It was also found previously that whatever degree of success could be attributed to the RNG condition, this was not a result of the RNG's actually selecting statements that were originally coined for the target clip more often than would be expected by chance. Rather, since the statements were purposely phrased so as to be somewhat vague or open to interpretation or reflected themes that might be represented in a number of clips (e.g., "feeling really cold, freezing," "floating gently down as if with a parachute," "sounds of screeching or squealing") it seemed that the independent judge had been able to use statements originally intended for other clips to enable them to identify the target clip. Thus we could not discount the possibility that any above-chance scoring was a function of the judge's psychic ability, with the mentation simply providing a Rorschach-like medium for her own psi in what might amount to little more than an elaborate forced-choice ESP test. It was not practicable to assess this possibility in Study 1, for example by involving a second independent judge, so in this study we planned to recruit a second independent judge to rate the transcripts for comparison.

We have previously (Roe, Sherwood, & Holt, 2003) reported on aspects of the present study that were concerned with the human receiver's performance when comparing sender and no-sender conditions. In this paper we report on a second aspect of that study which concerns the performance of an RNG that served as a virtual receiver during the ganzfeld session, generating an alternative mentation to be rated by independent judges. Data for the receiver are included for comparison but are presented in more detail by Roe, Sherwood, & Holt (2003).

Study Aims

Two predictions were hypothesised using sum of target ranks as the primary outcome measure. Predictions given below are directional but alpha levels for other, exploratory, analyses were conservatively kept as two-tailed:

1. RNG mentations will allow each independent judge to identify the target clip to a greater degree than expected by chance.

2. Each independent judge's sum of ranks for sender trials will be lower than for no-sender trials.

We also planned to conduct exploratory analyses considering covariation of RNG and receiver performance with receiver and sender personality and attitude measures. These correlations were prespecified as two-tailed.



This study is the second of a series that is intended to systematically explore the utility of using an RNG as a proxy receiver within a ganzfeld GESP protocol and consists of a comparison of sender and no-sender conditions. The dependent variable (DV) for planned analyses is the sum of target ranks awarded by the independent judge; the DV for exploratory analyses is the z score of target ratings.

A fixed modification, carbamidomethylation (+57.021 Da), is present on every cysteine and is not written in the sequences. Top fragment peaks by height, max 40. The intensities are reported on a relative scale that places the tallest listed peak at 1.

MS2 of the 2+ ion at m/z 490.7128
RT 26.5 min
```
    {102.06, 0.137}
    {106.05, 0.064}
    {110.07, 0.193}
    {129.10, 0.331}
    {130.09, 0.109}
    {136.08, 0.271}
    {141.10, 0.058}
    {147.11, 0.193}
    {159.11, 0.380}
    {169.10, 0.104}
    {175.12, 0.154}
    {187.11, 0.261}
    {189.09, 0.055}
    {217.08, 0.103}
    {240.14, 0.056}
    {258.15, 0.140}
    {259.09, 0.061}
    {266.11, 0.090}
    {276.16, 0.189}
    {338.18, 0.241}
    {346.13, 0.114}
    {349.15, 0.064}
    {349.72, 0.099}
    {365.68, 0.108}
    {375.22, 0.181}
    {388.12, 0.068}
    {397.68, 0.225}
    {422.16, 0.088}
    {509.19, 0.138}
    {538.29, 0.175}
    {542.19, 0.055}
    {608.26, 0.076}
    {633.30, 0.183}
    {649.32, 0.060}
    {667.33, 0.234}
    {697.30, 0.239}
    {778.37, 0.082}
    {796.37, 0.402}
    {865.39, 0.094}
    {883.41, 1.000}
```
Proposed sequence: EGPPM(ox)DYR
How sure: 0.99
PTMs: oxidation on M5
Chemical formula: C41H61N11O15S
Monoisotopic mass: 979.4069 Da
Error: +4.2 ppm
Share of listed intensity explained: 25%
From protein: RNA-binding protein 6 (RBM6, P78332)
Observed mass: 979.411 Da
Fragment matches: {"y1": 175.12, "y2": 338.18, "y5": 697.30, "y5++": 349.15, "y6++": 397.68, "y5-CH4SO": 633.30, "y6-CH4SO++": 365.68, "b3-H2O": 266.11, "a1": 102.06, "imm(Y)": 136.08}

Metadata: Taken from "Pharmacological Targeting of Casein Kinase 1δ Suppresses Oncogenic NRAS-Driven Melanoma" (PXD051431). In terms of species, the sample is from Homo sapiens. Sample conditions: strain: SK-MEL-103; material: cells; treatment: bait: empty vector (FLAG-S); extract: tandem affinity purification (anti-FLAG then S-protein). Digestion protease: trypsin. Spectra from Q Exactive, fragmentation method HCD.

The sample used in this study is the same as that reported by Roe, Sherwood, & Holt (2003). An opportunity sampling method was used to draw 40 pairs of participants (mean age of senders = 29.7, range = 18-60, 14 males and 26 females; mean age of receivers = 28.0, range = 18-60, 15 males and 25 females). These mainly consisted of friends and acquaintances of the experimenters and staff and students at the University of Northampton although attempts were made to recruit participants from the wider community using posters and media appeals. Each participant provided his or her own sender. Lab personnel did not serve as participants. The mean Australian Sheep-Goat Scale (ASGS, Thalbourne & Delin, 1993) belief score for receivers in this sample was 44.5 (SD = 10.4) and for senders was 46.6 (11.27). These figures are somewhat below the score of 54 that participants would achieve if they were to respond neutrally to every item, suggesting that the sample is moderately sceptical. Three experimenters conducted trials in this study: Nicola Holt 17, Chris Roe 13, and Simon Sherwood 10. (2)

Apparatus and Materials

Details of the experimental suite, including distances between rooms, have been described previously (Roe, Sherwood, & Holt, 2003). This study used an automated ganzfeld computer system developed by Paul Stevens and written in Microsoft Visual Basic v5 that presented video material using Media Player v7. Video clips are stored digitally as MPEG files, labeled 1a, 1b, 1c, and so on. Three separate monitors for the experimenter, sender, and receiver are controlled by the experimenter PC via separate video cards, which prevents video leakage. Security measures within the program lock the experimenter out of system completely during a session so that it is not possible to switch to another application or access the computer except by aborting the session. Audio signals are split into left and right stereo channels with the separate mono signals thus produced being sent to the sender and experimenter/receiver, respectively, so that it should not be possible for audio leakage to occur.

A revised target set was used for this study that consisted of 116 minute-long digital video clips drawn from commercial films to reflect a range of emotions and themes. Clips were arranged in 29 sets of 4 so that members of a set were as distinct as possible. Copies of the target pool are available on CD or DVD from the first author on request. Ganzfeld randomisation is achieved using the Visual Basic pseudo-random algorithm (rnd), seeded using the timer at the start of the program ("Randomize Timer"). Once the "Start" button has been pressed, the computer first selects a target set, then selects 1 of the 4 clips within that set. The order of presentation of the 4 clips at judging is similarly randomised.